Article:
Steve does his thing

Phoenix Suns' Steve Nash steals the ball from Toronto Raptors' Jose Calderon during second quarter...

Phoenix Suns' Steve Nash steals the ball from Toronto Raptors' Jose Calderon during second quarter NBA action in Toronto on Wednesday. (Toronto Sun/Alex Urosevic)

KEN FIDLIN -- Toronto Sun

, Last Updated: 8:04 AM ET

Steve Nash wasn't quite himself last night.

All he was able to do was win, not with his best stuff, just the right stuff.

Scoreless at the half, the two-time MVP, and looking for a third, delivered 13 points in the fourth quarter, the last two sticking a dagger in the hearts of the determined Raptors in the final seconds.

"That's my job," said Nash. "As one of the captains and veterans of this team, no matter how I feel, I have to do what I can."

When Nash comes to Toronto with his Phoenix Suns, it is always a night of anguish for the Raptor fans. It's impossible not to be proud of the man who has become known as Captain Canada, but now that he has beaten the Raps 10 consecutive times, it's getting a little old.

Nash, averaging more than 20 points a game, didn't nail his first of the night until he finally sank a jump shot halfway through the third quarter. Up until that point, he was 0-for-6 from the field and still hadn't been to the foul line.

But at crunch time, the adrenalin started to flow, the old bones and muscles began to respond and Nash's indomitable will took over.

"Steve didn't have any pop until he decided not to let us lose," said Mike D'Antoni, the Phoenix head coach. "He's the MVP. He does it all the time."

Twice in the final minutes, the Raptors took the lead and Nash took the ball straight down court on the next possession and dropped in three-pointers both times.

"It was a struggle for me tonight," he said. "Physically, I didn't feel great and I didn't play great, but my teammates did a great job of sticking with it and I just tried to be there for them in the fourth quarter.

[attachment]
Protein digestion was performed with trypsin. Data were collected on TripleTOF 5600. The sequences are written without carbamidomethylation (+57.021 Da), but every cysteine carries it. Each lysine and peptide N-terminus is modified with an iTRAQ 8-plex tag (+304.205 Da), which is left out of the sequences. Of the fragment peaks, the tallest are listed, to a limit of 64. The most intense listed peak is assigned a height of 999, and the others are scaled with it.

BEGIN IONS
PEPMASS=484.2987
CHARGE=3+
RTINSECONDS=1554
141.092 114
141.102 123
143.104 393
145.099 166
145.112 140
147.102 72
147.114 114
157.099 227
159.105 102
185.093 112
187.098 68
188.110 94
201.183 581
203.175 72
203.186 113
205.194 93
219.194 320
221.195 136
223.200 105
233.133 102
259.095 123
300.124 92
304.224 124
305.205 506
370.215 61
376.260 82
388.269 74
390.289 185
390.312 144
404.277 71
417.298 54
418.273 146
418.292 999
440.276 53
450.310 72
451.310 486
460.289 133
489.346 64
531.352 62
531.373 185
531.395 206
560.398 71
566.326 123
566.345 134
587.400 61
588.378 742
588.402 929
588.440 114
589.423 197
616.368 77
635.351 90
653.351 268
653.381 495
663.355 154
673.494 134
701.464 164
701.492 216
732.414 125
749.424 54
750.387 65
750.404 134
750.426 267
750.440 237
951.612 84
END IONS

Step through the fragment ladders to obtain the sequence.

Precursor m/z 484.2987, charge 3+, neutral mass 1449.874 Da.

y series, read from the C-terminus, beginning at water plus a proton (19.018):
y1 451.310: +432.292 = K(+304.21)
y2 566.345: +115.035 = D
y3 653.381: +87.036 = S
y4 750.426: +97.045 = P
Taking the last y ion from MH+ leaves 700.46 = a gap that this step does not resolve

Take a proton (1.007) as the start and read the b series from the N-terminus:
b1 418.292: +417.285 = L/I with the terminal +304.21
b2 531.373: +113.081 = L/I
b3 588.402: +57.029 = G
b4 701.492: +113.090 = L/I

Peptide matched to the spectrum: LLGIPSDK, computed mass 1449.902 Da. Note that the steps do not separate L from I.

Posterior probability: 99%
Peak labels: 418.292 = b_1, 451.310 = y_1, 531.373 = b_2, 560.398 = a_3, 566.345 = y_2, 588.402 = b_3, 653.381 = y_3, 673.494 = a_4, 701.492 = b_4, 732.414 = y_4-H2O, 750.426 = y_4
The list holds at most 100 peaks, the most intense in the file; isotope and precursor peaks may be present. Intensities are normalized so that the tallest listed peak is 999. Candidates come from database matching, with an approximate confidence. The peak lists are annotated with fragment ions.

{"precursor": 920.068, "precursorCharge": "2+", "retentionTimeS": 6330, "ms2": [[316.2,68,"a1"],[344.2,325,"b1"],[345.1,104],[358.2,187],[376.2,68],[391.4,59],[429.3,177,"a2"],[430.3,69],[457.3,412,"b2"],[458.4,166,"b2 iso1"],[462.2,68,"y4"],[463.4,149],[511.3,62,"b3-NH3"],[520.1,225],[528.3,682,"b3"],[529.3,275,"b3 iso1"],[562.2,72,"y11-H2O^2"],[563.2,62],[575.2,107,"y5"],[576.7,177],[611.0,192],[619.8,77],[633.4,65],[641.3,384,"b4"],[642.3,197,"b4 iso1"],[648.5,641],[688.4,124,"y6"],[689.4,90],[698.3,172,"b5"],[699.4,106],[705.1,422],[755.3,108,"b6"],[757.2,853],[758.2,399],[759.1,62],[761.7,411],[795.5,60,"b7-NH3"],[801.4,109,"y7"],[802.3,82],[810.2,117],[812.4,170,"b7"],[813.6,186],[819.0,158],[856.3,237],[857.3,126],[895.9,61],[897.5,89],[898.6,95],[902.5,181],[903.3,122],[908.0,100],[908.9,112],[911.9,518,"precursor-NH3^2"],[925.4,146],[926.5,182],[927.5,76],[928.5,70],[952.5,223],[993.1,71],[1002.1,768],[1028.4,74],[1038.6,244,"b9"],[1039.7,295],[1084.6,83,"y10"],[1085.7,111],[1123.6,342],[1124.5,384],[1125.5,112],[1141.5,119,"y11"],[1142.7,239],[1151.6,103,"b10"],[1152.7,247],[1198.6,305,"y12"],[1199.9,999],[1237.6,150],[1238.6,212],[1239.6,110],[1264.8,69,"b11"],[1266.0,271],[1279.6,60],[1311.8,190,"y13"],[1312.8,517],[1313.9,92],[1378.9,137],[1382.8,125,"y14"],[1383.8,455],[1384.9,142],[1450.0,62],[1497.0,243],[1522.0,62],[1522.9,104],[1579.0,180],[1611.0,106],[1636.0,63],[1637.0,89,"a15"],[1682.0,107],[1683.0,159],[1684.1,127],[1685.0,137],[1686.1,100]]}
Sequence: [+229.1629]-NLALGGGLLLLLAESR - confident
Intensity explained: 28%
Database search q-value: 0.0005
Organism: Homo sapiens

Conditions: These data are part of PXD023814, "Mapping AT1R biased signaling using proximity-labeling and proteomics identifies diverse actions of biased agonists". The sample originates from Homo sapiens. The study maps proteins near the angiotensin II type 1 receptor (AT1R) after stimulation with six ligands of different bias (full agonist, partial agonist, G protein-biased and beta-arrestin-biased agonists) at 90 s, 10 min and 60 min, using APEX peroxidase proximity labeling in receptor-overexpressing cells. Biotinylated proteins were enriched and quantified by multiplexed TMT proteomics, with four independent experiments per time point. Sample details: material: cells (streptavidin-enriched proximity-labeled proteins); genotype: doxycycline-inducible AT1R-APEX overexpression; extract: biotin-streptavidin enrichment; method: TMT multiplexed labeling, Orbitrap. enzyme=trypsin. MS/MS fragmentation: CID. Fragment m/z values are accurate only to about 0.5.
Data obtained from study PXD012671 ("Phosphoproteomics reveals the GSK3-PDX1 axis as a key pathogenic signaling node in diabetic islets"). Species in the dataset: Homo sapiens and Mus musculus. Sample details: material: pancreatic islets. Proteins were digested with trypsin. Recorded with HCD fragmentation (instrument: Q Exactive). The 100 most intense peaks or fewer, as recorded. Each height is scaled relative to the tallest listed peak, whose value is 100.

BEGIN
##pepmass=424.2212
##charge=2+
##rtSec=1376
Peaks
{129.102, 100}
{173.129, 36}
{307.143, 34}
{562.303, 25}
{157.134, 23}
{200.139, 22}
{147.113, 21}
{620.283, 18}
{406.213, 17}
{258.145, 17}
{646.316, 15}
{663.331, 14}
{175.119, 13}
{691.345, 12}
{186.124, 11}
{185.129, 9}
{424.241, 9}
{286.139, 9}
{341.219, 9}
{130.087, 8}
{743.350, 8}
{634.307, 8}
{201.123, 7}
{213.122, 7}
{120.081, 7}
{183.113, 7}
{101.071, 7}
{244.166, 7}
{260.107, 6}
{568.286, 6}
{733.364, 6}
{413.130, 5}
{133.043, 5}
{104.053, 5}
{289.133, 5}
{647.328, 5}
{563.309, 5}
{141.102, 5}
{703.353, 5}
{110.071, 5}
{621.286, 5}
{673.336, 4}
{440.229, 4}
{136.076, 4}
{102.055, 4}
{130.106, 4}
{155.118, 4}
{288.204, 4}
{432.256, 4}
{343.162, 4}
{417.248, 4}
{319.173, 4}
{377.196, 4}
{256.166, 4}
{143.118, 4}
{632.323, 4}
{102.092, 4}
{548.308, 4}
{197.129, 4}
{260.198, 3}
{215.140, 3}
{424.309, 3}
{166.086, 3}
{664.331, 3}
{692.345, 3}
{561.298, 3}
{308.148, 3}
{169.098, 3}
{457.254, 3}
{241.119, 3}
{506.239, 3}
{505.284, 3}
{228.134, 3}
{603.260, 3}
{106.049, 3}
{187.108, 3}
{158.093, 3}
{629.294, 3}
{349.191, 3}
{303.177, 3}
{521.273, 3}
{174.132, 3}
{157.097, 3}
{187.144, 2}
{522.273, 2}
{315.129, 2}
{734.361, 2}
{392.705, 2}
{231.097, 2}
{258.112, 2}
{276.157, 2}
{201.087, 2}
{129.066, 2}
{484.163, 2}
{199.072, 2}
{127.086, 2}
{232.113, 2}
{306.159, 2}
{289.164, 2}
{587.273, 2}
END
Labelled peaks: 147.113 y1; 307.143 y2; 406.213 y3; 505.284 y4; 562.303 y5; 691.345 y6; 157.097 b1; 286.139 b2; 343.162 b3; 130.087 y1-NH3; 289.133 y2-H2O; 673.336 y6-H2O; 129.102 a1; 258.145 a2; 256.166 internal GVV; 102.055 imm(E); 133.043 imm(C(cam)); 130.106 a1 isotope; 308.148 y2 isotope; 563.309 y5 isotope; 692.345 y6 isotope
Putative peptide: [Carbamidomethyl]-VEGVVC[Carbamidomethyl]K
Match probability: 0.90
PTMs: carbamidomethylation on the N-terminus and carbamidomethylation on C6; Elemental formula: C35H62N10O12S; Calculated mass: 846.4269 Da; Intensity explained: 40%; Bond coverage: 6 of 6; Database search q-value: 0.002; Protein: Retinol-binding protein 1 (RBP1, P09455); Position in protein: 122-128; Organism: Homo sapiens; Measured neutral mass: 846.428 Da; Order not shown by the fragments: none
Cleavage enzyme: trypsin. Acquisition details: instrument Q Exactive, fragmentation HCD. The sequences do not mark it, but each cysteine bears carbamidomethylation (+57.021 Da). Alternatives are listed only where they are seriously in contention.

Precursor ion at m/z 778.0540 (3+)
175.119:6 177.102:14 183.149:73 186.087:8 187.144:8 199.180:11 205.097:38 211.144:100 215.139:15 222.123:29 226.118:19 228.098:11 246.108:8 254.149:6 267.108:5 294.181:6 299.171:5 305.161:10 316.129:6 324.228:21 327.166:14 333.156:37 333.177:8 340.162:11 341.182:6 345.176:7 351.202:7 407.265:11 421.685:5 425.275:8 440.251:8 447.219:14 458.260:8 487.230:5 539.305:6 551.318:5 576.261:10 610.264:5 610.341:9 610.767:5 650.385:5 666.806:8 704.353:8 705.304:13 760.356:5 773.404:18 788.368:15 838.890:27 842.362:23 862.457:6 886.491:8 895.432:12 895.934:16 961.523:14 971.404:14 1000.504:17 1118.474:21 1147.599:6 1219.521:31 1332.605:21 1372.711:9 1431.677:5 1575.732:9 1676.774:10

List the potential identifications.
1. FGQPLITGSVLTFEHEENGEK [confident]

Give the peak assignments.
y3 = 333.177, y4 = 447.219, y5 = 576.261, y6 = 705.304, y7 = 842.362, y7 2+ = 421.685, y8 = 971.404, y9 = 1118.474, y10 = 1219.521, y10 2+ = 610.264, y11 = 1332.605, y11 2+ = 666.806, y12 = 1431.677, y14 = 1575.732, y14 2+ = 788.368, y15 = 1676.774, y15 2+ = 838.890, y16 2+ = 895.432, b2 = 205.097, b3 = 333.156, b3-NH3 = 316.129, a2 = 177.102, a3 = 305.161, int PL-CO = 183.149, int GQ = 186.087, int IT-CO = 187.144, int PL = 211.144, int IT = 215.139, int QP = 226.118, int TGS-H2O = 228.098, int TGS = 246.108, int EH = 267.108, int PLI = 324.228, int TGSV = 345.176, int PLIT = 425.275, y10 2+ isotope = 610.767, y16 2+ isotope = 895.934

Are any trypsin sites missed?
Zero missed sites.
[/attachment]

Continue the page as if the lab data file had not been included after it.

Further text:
"I finally got a little bit loose," said Nash. "I was really stiff and I felt slow and old for three quarters. Then, all of a sudden, I had a rebirth. You just try to mentally stay with it and give yourself and your team a chance."

For most of the first half, with Nash on idle, Toronto stayed close. But in the last few moments of the first half, Phoenix ripped off a 19-2 run that broke the game open. In the second half, the Raps kept eating into that lead until, with 83 seconds left, Chris Bosh gave Toronto its first lead of the game. That's when Nash stepped up, scoring eight points in the last 79 seconds.

"They take the lead and you don't want to sit back and watch as they run you out of the gym," he said.

Nobody is ever going to run Nash out of any gym, any where. He'd been a big part of Tuesday's last-second win in Chicago and the team didn't arrive at the hotel in Toronto until after 3 a.m. He was stiff and sore but that has seldom stopped him on the second half of back-to-backs before.

"Even going back to the Dallas days we were able to win a lot of back-to-backs," he said. "I don't know if it just means that good teams are going to win games, no matter when they play them, or what the rhyme or reason is."

Before the game, Nash was asked if the huge response he gets in Toronto ever gets old.

"No, it's not heavy," he said. "It's a great source of pride for me to have so much support at home. For me, I just try to be myself, enjoy what I'm doing.

"Beyond that it all comes with the territory. I don't spend all my time thinking about being Captain Canada."

As proud as Canada is of him, Nash is seriously impressed with the ball team that is being put together here in Toronto under his old boss, Bryan Colangelo.

"I like the team. I think Bryan did a good job of bringing in a complementary group. They've got a lot of great young pieces and I think the city should be really excited.

"It's probably going to take them a while. It's not an easy business to jump to the top right away. But you've got a bunch of young players who are talented, who like to play the right way, like to play together. That's a beautiful thing for any city when a young team respects the game and plays the way the Raptors do."

This from a guy who wrote the book about doing things the right way.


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